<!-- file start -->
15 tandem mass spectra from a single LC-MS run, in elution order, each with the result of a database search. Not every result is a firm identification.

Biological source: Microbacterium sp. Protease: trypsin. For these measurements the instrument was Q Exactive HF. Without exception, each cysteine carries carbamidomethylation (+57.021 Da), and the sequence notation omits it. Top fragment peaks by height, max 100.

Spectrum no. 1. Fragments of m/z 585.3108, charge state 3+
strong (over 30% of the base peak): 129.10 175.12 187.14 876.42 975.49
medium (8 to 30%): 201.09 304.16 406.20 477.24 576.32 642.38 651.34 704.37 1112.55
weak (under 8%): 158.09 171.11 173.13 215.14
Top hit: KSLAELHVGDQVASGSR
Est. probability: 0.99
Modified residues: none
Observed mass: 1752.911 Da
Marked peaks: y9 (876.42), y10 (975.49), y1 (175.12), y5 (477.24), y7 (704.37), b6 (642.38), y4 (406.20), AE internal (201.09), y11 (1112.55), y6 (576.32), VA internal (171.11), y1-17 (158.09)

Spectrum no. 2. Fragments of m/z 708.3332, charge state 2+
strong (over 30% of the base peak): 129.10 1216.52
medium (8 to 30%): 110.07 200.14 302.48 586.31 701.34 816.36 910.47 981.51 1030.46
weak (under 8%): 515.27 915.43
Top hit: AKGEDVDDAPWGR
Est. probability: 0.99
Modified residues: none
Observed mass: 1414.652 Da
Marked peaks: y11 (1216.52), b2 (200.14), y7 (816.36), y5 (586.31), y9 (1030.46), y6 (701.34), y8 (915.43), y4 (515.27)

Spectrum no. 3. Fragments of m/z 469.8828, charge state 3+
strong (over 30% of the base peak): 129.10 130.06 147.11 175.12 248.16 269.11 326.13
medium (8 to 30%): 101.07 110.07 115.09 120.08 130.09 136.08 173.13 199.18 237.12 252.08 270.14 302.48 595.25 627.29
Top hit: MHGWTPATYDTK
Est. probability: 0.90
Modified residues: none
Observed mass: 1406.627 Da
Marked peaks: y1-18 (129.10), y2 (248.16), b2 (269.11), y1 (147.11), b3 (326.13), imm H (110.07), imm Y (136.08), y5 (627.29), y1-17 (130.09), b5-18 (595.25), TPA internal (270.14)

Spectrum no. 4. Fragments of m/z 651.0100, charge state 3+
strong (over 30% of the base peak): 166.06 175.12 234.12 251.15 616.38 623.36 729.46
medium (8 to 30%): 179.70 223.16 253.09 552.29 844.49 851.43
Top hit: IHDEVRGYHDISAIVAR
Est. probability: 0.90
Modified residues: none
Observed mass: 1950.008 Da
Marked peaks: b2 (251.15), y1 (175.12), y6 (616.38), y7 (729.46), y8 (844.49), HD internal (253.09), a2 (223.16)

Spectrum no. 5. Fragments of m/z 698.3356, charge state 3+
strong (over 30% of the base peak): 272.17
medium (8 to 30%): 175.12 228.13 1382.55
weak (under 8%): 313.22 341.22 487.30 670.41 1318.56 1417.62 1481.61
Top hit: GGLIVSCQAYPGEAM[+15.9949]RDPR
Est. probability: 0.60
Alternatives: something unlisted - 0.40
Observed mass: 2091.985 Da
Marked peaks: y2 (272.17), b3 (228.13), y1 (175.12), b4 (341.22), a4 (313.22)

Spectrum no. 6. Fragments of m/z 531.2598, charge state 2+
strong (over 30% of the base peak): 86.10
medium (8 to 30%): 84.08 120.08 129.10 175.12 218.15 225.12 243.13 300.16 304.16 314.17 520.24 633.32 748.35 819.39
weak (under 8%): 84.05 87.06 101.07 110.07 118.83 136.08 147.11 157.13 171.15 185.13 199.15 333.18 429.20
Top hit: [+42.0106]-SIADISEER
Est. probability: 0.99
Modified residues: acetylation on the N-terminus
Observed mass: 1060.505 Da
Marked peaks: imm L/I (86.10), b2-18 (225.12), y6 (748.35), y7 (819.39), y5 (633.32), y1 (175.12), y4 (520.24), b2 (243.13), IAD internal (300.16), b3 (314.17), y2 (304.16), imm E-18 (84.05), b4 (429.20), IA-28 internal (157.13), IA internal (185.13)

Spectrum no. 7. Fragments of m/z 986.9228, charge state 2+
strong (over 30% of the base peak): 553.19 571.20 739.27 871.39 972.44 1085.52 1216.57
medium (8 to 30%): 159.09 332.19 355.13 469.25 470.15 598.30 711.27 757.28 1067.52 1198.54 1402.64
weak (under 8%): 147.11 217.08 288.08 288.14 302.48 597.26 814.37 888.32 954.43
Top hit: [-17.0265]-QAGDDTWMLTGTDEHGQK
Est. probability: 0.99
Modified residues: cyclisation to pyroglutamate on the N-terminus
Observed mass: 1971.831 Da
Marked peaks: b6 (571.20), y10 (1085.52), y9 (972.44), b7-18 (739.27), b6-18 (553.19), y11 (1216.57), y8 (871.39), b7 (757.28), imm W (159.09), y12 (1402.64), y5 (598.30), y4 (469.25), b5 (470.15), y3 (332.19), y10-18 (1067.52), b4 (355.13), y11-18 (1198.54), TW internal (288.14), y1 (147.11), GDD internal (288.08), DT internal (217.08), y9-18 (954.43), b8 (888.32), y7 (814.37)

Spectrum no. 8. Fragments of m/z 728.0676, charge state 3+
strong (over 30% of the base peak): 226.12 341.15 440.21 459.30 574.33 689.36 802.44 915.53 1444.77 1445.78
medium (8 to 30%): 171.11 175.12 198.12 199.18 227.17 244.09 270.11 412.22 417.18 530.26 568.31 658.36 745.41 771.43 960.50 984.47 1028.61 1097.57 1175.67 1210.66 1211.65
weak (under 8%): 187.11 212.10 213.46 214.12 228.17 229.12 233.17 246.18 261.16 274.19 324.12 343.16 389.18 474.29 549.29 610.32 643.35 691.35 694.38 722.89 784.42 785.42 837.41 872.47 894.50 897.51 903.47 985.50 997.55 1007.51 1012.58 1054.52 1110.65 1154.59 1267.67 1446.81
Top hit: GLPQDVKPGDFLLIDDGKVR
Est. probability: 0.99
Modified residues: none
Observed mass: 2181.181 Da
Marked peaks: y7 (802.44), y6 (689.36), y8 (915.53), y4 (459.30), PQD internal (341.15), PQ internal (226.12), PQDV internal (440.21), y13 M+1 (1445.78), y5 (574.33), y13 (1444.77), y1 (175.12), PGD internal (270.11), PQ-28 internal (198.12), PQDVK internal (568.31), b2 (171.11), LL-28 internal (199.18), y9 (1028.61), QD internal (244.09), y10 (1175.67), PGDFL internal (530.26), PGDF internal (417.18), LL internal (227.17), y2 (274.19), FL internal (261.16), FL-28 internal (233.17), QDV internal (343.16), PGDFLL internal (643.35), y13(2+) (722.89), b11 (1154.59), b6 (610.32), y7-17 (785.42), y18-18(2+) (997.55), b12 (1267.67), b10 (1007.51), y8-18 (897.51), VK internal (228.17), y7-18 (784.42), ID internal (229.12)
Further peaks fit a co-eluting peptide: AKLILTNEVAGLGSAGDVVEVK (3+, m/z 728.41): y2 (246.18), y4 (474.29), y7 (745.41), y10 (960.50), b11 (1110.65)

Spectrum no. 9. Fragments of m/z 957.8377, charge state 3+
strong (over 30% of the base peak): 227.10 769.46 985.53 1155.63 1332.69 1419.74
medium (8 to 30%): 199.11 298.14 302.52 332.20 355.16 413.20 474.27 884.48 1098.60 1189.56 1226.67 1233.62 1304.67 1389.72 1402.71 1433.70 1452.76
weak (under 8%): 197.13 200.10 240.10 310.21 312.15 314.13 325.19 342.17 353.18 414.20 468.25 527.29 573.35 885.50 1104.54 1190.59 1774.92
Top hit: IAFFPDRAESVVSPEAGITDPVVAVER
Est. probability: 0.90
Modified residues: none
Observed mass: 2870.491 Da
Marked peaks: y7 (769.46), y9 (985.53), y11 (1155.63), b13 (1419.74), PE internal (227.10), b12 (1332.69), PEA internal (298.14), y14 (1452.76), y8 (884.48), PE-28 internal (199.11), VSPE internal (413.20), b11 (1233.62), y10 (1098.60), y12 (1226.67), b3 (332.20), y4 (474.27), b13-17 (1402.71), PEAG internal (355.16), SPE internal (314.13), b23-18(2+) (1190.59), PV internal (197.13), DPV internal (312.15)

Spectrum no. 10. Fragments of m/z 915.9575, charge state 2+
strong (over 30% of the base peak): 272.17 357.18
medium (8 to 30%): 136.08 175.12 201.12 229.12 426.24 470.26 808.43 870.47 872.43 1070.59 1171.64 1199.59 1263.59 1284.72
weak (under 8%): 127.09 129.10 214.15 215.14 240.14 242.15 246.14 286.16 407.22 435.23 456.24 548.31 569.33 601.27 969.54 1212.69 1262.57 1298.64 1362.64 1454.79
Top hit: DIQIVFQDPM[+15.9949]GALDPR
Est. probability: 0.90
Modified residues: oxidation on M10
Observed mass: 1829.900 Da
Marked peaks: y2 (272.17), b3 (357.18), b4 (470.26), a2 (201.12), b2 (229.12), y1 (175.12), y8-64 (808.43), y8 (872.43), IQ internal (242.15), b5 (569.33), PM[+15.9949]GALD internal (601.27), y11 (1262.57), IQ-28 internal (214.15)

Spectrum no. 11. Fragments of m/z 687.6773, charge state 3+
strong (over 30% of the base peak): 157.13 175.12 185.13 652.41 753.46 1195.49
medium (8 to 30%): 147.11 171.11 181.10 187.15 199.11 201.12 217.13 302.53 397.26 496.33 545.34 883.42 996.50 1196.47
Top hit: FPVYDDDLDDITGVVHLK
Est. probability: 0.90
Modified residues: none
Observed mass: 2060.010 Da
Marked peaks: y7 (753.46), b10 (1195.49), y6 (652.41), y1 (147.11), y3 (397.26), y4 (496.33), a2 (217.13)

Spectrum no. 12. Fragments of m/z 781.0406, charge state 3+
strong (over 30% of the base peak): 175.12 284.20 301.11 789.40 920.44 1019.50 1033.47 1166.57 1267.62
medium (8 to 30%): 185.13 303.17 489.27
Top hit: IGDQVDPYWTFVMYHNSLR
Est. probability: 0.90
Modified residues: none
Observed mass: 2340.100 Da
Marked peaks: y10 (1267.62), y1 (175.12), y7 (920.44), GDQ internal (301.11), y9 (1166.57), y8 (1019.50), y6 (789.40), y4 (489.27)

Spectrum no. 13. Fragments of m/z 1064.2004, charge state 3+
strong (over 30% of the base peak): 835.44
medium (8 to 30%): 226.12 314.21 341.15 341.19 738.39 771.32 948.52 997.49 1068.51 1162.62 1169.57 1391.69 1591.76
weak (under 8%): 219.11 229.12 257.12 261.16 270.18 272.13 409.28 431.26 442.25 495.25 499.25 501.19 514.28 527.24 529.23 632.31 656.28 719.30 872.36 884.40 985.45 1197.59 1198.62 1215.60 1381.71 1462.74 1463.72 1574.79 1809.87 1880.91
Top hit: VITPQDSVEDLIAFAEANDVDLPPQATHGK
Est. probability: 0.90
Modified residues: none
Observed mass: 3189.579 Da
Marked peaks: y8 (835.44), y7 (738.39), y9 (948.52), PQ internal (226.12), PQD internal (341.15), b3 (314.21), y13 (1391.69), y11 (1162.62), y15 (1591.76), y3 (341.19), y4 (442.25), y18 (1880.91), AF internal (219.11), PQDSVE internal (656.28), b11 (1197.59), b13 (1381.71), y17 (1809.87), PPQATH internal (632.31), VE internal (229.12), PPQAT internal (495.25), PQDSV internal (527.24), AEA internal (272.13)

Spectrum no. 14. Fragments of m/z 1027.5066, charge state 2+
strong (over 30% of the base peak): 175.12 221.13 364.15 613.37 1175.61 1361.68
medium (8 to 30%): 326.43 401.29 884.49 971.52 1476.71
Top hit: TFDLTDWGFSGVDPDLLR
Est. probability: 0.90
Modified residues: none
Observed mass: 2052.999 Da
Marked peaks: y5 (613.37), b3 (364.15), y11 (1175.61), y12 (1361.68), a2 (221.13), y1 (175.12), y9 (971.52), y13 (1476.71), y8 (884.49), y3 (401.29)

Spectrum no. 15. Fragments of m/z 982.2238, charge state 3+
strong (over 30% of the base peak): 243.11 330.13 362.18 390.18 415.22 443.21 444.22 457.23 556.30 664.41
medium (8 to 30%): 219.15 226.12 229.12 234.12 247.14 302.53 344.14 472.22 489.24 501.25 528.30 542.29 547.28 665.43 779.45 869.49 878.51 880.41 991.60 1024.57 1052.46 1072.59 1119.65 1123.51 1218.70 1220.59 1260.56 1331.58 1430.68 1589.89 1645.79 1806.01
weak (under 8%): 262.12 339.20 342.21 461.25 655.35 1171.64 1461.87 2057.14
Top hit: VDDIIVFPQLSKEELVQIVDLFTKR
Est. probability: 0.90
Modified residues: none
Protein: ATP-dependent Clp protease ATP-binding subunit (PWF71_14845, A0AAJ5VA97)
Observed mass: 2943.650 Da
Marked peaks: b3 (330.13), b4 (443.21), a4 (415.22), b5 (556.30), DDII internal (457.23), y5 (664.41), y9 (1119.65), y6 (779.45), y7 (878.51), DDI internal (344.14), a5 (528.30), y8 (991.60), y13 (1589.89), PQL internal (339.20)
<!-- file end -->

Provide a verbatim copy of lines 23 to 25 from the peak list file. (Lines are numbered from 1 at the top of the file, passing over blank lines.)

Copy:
medium (8 to 30%): 101.07 110.07 115.09 120.08 130.09 136.08 173.13 199.18 237.12 252.08 270.14 302.48 595.25 627.29
Top hit: MHGWTPATYDTK
Est. probability: 0.90